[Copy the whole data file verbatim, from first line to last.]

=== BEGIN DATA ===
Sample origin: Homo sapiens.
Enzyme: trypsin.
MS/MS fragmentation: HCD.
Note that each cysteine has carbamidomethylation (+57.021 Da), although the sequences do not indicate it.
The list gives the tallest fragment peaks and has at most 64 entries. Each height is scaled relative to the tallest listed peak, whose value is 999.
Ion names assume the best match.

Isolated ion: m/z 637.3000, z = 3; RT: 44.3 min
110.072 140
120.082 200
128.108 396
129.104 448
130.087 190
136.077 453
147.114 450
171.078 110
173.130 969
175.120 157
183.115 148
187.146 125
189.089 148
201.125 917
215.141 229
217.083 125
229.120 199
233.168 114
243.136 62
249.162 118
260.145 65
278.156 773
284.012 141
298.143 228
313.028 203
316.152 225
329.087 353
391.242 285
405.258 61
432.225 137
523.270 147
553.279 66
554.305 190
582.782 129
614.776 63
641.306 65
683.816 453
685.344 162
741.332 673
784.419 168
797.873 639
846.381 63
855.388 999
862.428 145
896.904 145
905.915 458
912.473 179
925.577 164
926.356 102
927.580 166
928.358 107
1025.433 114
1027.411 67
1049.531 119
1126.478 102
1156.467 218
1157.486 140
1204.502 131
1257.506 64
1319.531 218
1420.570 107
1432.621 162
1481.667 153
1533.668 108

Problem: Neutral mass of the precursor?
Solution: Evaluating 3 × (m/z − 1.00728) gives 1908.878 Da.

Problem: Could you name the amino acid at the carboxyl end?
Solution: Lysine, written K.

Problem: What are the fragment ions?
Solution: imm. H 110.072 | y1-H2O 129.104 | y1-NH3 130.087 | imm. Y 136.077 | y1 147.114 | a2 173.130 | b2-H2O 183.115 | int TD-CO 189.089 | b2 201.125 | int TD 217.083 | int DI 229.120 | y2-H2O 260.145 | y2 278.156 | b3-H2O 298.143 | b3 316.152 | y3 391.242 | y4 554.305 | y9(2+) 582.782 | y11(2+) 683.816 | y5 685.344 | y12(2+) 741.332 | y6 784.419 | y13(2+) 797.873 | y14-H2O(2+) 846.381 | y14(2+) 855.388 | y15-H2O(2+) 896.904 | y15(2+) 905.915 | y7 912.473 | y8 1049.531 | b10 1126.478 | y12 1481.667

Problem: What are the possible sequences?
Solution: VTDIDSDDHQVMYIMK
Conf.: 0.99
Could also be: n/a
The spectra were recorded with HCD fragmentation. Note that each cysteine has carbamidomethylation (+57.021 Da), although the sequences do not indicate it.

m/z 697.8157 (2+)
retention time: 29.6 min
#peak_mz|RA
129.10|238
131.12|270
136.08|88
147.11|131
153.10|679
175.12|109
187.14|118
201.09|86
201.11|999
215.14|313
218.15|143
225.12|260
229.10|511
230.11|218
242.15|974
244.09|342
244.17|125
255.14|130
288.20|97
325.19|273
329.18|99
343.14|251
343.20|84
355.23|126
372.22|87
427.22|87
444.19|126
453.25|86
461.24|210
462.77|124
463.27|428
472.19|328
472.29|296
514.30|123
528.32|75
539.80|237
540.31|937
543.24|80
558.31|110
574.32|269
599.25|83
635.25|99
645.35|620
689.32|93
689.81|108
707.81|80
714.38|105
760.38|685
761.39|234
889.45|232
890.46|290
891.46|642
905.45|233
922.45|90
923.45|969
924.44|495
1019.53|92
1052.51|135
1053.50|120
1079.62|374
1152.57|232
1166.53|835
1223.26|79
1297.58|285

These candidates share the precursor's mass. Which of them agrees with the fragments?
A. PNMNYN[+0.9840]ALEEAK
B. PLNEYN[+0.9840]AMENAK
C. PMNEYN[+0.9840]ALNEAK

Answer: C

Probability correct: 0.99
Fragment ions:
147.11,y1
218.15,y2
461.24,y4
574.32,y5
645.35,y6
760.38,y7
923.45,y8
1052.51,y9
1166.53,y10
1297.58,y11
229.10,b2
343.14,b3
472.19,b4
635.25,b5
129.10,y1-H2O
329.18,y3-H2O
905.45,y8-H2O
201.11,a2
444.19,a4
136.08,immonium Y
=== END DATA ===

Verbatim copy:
Sample origin: Homo sapiens.
Enzyme: trypsin.
MS/MS fragmentation: HCD.
Note that each cysteine has carbamidomethylation (+57.021 Da), although the sequences do not indicate it.
The list gives the tallest fragment peaks and has at most 64 entries. Each height is scaled relative to the tallest listed peak, whose value is 999.
Ion names assume the best match.

Isolated ion: m/z 637.3000, z = 3; RT: 44.3 min
110.072 140
120.082 200
128.108 396
129.104 448
130.087 190
136.077 453
147.114 450
171.078 110
173.130 969
175.120 157
183.115 148
187.146 125
189.089 148
201.125 917
215.141 229
217.083 125
229.120 199
233.168 114
243.136 62
249.162 118
260.145 65
278.156 773
284.012 141
298.143 228
313.028 203
316.152 225
329.087 353
391.242 285
405.258 61
432.225 137
523.270 147
553.279 66
554.305 190
582.782 129
614.776 63
641.306 65
683.816 453
685.344 162
741.332 673
784.419 168
797.873 639
846.381 63
855.388 999
862.428 145
896.904 145
905.915 458
912.473 179
925.577 164
926.356 102
927.580 166
928.358 107
1025.433 114
1027.411 67
1049.531 119
1126.478 102
1156.467 218
1157.486 140
1204.502 131
1257.506 64
1319.531 218
1420.570 107
1432.621 162
1481.667 153
1533.668 108

Problem: Neutral mass of the precursor?
Solution: Evaluating 3 × (m/z − 1.00728) gives 1908.878 Da.

Problem: Could you name the amino acid at the carboxyl end?
Solution: Lysine, written K.

Problem: What are the fragment ions?
Solution: imm. H 110.072 | y1-H2O 129.104 | y1-NH3 130.087 | imm. Y 136.077 | y1 147.114 | a2 173.130 | b2-H2O 183.115 | int TD-CO 189.089 | b2 201.125 | int TD 217.083 | int DI 229.120 | y2-H2O 260.145 | y2 278.156 | b3-H2O 298.143 | b3 316.152 | y3 391.242 | y4 554.305 | y9(2+) 582.782 | y11(2+) 683.816 | y5 685.344 | y12(2+) 741.332 | y6 784.419 | y13(2+) 797.873 | y14-H2O(2+) 846.381 | y14(2+) 855.388 | y15-H2O(2+) 896.904 | y15(2+) 905.915 | y7 912.473 | y8 1049.531 | b10 1126.478 | y12 1481.667

Problem: What are the possible sequences?
Solution: VTDIDSDDHQVMYIMK
Conf.: 0.99
Could also be: n/a
The spectra were recorded with HCD fragmentation. Note that each cysteine has carbamidomethylation (+57.021 Da), although the sequences do not indicate it.

m/z 697.8157 (2+)
retention time: 29.6 min
#peak_mz|RA
129.10|238
131.12|270
136.08|88
147.11|131
153.10|679
175.12|109
187.14|118
201.09|86
201.11|999
215.14|313
218.15|143
225.12|260
229.10|511
230.11|218
242.15|974
244.09|342
244.17|125
255.14|130
288.20|97
325.19|273
329.18|99
343.14|251
343.20|84
355.23|126
372.22|87
427.22|87
444.19|126
453.25|86
461.24|210
462.77|124
463.27|428
472.19|328
472.29|296
514.30|123
528.32|75
539.80|237
540.31|937
543.24|80
558.31|110
574.32|269
599.25|83
635.25|99
645.35|620
689.32|93
689.81|108
707.81|80
714.38|105
760.38|685
761.39|234
889.45|232
890.46|290
891.46|642
905.45|233
922.45|90
923.45|969
924.44|495
1019.53|92
1052.51|135
1053.50|120
1079.62|374
1152.57|232
1166.53|835
1223.26|79
1297.58|285

These candidates share the precursor's mass. Which of them agrees with the fragments?
A. PNMNYN[+0.9840]ALEEAK
B. PLNEYN[+0.9840]AMENAK
C. PMNEYN[+0.9840]ALNEAK

Answer: C

Probability correct: 0.99
Fragment ions:
147.11,y1
218.15,y2
461.24,y4
574.32,y5
645.35,y6
760.38,y7
923.45,y8
1052.51,y9
1166.53,y10
1297.58,y11
229.10,b2
343.14,b3
472.19,b4
635.25,b5
129.10,y1-H2O
329.18,y3-H2O
905.45,y8-H2O
201.11,a2
444.19,a4
136.08,immonium Y